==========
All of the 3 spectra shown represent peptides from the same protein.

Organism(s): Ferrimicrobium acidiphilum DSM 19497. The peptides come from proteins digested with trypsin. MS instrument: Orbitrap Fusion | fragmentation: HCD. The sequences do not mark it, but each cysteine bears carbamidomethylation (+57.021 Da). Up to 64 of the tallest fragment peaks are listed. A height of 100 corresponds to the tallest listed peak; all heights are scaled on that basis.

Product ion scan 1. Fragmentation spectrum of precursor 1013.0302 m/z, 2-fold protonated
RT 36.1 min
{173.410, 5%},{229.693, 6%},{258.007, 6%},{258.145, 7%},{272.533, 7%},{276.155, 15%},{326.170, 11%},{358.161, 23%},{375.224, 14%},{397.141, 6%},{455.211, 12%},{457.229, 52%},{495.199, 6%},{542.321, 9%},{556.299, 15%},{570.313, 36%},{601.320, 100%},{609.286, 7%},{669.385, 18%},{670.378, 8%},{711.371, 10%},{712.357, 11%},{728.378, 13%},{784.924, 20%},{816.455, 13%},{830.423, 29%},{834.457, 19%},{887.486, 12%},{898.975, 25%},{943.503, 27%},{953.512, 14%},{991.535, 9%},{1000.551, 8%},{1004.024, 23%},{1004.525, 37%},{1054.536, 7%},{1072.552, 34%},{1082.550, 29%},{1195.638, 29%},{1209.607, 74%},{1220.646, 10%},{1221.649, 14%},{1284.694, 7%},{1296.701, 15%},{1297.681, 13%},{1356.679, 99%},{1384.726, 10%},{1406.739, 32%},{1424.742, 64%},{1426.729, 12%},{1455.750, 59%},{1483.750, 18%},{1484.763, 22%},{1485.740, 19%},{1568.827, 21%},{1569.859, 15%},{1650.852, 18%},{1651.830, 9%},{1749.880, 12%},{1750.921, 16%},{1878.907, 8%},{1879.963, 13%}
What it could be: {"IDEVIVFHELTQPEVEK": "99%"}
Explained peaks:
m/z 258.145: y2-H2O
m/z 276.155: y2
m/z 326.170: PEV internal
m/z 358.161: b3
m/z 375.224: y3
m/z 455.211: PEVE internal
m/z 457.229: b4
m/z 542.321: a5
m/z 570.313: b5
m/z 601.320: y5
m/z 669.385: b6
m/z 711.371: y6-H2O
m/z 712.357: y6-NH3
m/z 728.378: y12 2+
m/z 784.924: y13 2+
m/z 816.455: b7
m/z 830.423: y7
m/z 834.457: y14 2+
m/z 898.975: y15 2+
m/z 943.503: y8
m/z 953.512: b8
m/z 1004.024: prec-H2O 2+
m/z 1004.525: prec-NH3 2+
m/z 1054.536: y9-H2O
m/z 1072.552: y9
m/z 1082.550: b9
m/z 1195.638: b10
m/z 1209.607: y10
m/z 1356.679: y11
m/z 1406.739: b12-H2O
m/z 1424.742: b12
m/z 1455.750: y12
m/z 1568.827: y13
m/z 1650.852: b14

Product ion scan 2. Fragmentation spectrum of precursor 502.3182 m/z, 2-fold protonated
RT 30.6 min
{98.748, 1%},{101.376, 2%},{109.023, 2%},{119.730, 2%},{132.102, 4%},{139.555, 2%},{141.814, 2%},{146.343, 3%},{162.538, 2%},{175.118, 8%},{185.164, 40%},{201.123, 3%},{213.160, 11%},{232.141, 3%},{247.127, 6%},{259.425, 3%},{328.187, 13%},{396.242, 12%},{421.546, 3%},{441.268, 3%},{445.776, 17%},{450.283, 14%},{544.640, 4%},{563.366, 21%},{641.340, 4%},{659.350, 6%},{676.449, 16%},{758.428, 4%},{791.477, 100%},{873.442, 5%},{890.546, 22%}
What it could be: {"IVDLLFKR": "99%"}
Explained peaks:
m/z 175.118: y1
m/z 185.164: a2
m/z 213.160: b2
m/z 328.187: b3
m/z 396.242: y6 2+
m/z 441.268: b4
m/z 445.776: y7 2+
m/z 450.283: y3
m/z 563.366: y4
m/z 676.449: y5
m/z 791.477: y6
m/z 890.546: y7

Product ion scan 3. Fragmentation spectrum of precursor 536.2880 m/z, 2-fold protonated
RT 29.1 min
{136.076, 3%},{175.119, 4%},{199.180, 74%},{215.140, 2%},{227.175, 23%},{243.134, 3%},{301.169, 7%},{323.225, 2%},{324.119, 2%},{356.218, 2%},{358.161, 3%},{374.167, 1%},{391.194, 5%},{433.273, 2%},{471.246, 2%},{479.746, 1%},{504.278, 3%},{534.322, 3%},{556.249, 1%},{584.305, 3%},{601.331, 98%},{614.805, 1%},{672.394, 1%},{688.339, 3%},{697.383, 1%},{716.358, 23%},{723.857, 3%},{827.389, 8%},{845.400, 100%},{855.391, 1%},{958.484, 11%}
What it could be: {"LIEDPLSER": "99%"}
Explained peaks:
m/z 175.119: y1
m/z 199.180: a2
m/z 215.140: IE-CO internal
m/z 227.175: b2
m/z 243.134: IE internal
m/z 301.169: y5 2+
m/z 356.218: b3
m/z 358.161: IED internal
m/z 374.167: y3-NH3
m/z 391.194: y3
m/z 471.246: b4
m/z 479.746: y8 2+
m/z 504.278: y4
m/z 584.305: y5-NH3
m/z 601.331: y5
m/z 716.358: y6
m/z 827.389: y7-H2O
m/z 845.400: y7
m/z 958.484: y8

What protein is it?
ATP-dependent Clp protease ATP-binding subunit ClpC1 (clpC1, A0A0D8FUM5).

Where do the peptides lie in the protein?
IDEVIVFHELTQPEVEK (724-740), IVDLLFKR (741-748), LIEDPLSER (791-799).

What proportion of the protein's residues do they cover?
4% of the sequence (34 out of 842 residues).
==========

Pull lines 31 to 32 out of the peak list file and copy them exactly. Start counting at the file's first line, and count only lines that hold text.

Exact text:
m/z 1054.536: y9-H2O
m/z 1072.552: y9